Posted by: Liz Massey | March 11, 2011

In The Studio With …Victoria O’Neill

Artist Victoria O'Neill

I’m pleased today to present my recent e-interview with Victoria O’Neill, an artist who works in multiple mediums and is owner of ArtyPantz Productions LLC. She has been sharing her creativity with people of all ages for many years, and a trip to her online store will show everything for sale from acrylic paintings and collage art mermaid paper dolls to her Golden Rule Coloring Book and Intuition Kits. She is also the inventor of the WrapADoodle Swaddle Blanket, a product that made its debut in January.

Tell us about your creative pursuits, paid and unpaid.
I have been making things with my hands for as long as I can remember. My mother taught me how to sew my own clothes when I was in the third grade. She was way ahead of her time and into collage back in the 1950s. Our family was large, six kids. We collaged a refrigerator box and filled it with costumes and played for hours.

We would shove a mattress out the second story window on top of a tree, and use it as a slide, then drag it back through the window when it was time to go to bed. Our family played charades for as long as I can remember. We started and published an alternative newspaper and built and operated a live theater. We also had a used clothing store called Refried Jeans.

Imagination, critical thinking and the questioning of authority was highly encouraged in our family. My father, who referred to himself as Captain Splendid, was among many other things, a painter, and it was always understood that his paintings were the only material things of value that our family owned.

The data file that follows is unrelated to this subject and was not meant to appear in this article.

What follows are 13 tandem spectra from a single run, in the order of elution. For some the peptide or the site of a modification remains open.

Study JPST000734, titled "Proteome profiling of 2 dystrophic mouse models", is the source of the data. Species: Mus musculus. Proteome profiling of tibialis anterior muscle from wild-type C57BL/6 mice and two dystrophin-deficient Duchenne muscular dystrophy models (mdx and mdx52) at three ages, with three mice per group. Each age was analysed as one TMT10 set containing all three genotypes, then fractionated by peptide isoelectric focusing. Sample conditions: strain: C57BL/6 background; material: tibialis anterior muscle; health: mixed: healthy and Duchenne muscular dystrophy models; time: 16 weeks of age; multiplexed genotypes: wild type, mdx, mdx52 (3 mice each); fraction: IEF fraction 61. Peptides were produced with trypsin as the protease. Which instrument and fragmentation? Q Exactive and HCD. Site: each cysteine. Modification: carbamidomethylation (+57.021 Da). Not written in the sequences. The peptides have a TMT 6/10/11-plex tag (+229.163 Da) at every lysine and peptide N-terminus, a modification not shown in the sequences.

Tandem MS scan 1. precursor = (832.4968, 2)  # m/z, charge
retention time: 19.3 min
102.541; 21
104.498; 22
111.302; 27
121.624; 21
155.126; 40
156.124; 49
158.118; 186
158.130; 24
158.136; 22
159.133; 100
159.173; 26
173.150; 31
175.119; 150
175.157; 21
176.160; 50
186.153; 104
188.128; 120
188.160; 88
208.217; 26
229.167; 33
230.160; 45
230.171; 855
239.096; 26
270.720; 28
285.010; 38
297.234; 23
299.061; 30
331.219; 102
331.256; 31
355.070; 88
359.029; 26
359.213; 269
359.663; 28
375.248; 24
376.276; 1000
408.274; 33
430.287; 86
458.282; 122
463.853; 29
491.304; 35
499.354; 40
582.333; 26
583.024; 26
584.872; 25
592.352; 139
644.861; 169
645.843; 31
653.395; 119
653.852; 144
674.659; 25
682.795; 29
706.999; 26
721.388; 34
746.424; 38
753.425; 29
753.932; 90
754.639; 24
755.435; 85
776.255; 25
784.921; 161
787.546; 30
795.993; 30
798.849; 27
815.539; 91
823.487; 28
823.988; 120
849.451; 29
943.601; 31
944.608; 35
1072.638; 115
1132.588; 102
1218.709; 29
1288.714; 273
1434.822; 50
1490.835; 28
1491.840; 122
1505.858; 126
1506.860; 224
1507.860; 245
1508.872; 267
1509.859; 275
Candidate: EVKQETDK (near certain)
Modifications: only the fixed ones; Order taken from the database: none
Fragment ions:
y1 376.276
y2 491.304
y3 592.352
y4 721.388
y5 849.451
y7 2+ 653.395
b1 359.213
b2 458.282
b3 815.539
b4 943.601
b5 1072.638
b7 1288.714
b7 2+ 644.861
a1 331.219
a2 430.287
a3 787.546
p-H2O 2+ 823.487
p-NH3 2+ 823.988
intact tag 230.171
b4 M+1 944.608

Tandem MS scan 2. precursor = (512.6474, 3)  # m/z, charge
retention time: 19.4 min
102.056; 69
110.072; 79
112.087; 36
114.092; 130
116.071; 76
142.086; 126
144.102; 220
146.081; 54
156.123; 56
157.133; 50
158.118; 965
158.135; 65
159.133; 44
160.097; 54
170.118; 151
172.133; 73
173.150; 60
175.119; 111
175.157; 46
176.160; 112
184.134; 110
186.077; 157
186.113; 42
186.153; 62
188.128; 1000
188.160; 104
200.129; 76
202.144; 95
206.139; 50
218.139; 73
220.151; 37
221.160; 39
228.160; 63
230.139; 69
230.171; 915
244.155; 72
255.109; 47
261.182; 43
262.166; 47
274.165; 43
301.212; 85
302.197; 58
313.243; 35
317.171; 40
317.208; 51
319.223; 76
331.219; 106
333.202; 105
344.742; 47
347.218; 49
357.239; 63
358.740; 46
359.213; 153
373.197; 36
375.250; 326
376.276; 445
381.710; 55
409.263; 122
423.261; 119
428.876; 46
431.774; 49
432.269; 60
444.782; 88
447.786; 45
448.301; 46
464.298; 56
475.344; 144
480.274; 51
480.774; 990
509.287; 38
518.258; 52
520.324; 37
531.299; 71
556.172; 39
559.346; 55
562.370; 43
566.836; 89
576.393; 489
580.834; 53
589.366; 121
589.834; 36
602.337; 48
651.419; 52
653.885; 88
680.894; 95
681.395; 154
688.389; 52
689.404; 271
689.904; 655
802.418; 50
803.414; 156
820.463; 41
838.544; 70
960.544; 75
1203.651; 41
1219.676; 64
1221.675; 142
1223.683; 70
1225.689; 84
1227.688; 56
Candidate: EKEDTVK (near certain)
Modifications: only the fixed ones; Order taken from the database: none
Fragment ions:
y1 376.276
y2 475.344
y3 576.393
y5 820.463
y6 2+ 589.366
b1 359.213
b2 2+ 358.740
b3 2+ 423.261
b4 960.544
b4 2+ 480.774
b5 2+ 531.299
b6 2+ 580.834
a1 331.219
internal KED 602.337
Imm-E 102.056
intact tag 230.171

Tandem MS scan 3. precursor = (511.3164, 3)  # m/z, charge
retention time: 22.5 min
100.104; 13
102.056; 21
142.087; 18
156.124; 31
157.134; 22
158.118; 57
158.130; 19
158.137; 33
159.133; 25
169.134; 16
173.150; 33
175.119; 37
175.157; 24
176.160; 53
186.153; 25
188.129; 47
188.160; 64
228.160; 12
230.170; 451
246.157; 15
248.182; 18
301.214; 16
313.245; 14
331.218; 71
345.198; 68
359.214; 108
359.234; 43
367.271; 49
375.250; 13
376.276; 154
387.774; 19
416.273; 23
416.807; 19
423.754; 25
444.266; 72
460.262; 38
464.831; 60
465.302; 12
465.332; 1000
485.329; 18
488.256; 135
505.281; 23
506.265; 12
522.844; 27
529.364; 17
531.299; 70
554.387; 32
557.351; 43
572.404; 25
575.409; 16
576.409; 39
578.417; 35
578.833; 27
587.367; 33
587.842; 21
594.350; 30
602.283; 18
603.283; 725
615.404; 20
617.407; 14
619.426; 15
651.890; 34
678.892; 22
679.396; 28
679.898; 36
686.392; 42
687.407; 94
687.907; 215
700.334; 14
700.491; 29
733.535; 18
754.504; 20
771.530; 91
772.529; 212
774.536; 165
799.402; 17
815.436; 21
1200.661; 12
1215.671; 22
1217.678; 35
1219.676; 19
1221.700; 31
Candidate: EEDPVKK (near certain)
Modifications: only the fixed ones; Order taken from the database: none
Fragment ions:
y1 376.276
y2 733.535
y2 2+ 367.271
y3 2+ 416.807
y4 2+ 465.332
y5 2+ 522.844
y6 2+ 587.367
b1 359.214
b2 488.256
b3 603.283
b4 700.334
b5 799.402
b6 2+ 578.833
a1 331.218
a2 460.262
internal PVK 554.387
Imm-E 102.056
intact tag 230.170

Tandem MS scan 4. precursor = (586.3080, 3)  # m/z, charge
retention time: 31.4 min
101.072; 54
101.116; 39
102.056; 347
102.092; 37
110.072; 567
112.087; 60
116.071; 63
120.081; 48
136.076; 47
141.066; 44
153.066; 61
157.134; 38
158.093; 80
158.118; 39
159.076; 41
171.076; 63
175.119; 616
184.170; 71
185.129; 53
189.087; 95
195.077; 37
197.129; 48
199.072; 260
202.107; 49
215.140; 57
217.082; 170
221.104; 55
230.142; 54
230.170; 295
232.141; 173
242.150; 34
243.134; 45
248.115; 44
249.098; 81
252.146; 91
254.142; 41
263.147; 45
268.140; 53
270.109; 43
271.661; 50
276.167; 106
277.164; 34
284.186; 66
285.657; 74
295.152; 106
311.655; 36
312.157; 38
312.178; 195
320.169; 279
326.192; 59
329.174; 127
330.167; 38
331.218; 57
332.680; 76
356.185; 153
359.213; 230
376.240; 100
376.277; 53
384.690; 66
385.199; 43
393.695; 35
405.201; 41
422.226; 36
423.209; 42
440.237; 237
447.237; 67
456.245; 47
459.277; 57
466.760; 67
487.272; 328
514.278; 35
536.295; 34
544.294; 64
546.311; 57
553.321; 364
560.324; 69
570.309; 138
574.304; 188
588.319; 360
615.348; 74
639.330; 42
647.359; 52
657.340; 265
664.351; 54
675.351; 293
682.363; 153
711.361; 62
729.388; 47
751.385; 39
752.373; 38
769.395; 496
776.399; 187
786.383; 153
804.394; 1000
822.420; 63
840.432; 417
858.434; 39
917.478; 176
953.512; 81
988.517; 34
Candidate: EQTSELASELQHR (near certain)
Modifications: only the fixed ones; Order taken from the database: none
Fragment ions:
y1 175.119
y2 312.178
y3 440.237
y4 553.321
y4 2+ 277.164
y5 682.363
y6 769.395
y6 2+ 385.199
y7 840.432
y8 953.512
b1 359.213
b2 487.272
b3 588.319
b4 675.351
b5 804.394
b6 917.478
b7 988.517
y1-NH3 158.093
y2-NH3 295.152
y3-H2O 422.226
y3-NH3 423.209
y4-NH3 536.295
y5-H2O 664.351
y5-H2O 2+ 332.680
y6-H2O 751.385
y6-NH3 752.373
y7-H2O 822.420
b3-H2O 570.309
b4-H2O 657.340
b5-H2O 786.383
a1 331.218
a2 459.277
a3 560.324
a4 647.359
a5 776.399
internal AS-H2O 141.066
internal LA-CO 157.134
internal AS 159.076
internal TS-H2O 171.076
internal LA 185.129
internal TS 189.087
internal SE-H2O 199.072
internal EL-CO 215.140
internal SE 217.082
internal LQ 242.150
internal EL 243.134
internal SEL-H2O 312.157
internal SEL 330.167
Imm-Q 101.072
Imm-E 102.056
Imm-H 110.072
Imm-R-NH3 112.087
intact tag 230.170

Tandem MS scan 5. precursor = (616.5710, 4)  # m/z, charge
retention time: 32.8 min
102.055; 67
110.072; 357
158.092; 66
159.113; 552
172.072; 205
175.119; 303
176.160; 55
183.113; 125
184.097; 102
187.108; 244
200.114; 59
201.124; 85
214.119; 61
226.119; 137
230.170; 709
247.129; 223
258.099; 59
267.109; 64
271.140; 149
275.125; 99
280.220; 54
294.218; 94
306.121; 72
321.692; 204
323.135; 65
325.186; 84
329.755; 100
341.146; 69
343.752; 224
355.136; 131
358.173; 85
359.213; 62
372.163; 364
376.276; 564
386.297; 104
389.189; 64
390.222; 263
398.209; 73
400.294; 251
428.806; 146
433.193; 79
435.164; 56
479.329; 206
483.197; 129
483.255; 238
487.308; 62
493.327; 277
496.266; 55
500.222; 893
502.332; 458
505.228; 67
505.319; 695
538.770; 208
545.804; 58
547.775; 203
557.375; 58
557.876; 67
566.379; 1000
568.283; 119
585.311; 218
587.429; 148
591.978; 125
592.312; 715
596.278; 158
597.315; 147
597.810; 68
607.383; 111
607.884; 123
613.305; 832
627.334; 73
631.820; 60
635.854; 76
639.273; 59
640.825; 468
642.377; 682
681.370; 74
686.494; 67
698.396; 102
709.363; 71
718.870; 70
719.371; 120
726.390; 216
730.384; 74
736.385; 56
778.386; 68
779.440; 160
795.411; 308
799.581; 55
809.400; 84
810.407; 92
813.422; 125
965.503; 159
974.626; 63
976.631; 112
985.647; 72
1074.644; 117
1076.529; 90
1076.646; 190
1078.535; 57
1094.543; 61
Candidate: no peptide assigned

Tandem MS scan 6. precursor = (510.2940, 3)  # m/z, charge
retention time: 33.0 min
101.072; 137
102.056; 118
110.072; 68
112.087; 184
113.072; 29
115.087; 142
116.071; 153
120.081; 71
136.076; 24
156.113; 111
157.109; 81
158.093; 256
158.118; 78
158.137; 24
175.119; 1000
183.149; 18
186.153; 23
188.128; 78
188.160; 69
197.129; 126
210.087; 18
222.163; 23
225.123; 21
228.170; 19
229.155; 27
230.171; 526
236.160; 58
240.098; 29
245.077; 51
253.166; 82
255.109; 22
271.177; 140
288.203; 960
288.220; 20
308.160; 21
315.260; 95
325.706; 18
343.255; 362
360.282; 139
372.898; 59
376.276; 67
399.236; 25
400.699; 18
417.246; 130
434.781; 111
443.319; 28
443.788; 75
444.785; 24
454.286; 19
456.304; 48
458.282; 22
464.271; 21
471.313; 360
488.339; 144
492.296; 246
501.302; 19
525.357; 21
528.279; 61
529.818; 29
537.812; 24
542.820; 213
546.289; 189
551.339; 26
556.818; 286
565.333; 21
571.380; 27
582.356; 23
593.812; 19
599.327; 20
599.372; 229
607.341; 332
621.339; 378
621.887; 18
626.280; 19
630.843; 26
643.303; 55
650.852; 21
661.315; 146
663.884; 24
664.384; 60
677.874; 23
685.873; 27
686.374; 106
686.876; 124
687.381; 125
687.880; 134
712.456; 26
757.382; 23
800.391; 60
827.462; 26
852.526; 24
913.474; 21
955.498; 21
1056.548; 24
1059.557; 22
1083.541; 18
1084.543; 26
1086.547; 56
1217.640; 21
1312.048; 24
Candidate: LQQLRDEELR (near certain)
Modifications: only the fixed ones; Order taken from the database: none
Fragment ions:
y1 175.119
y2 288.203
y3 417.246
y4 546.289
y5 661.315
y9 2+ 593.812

An avid reader, I just loved writing stories and it was always assumed that I’d be a writer. At 16 I picked up a pen one day, started drawing and knew how. Drawing led to painting. I had a pretty good run with the paintings, but stopped to raise my kids.  I made all their clothes, toys, puppets, mobiles, blankets, dolls, etc. then created cloth doll sculptures that sold off the living room walls. I took a class in surface design and learned how to make fabric.

All of these things have been in galleries here and there over the years. I’ve taught art over the years to all ages in various settings. When our kids got older and all were in school, I created ArtyPantz Productions, which has become an umbrella for various endeavors, including creating traveling interactive theatrical storytelling events for kids and adults, using beautiful handmade puppets, props costumes, etc. Everyone participates and then makes something to keep at the end.

Do you have any formal training in your creative discipline(s)? Do you feel training is important in creative development? Why/why not?

I attended The Pennsylvania Academy of Fine Art in the early ‘80s to learn how to add more depth and dimension to my paintings. The painting teacher emphatically advised dropping out because I already had my style. He said the act of wanting to make the paintings better would make me look closer at what I was painting, and then I’d automatically make it happen. I took his advice, left, and the paintings did evolve.

I have taken and taught art classes along the way, learning just as much by teaching as by taking. The advantage to taking a class is that you may save some time and money learning how to do something. One of the images I’ve sent for this post is my first crack out of the gate in a recent stained glass mosaic class. If I had tried to learn this on my own, my fingers would have been cut to pieces, I would have wasted a lot of glass, and it would have taken more than one attempt to be successful.